The long rally in U.S. tobacco-company shares may be about to burn out.
Altria Group Inc. and Reynolds American Inc. have risen more than four times as much as the Standard & Poor’s 500 Index over the last decade. But for investors looking to profit on vice, it might be time to turn elsewhere.
The tobacco companies’ outperformance has given investors cause to rejoice. However, that long rally has pushed up valuations and shrunk the dividend yields that once made the shares attractive.
Meanwhile, the long-term decline in cigarette sales -- which paused last year as falling gas prices gave consumers more money to spend on smokes -- looks ready to resume. Altria and Reynolds both say they expect volumes to continue falling 3 percent to 5 percent a year, driven by consumers kicking the habit.
Even as fewer people smoke, the tobacco companies are forced to pay billions of dollars in excise taxes each year. Rising taxes also are increasing the price of a pack of cigarettes, hurting smoking rates.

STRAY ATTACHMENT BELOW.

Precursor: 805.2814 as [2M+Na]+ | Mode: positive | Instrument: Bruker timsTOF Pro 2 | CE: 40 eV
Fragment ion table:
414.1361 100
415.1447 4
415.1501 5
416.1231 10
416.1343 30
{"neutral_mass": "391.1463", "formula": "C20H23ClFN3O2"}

To combat these trends, the companies are looking to new offerings like electronic cigarettes. Winston-Salem, North Carolina-based Reynolds is working on smokeless products with British American Tobacco Plc, which owns 42 percent of the company. Richmond, Virginia-based Altria has a similar partnership with Philip Morris International Inc.
The problem is that sales of those products, after an initial growth spurt, have leveled off and even begun to fade.
The companies’ estimates for the growth of these products also may prove to be too optimistic if the U.S. Food and Drug Administration imposes the same restrictions on e-cigarettes as it does on traditional smokes.
“Consumers want this category to be successful, but many products have simply not lived up to expectations,” Debra Ann Crew, president and chief operating officer of R.J. Reynolds Tobacco, said on a conference call.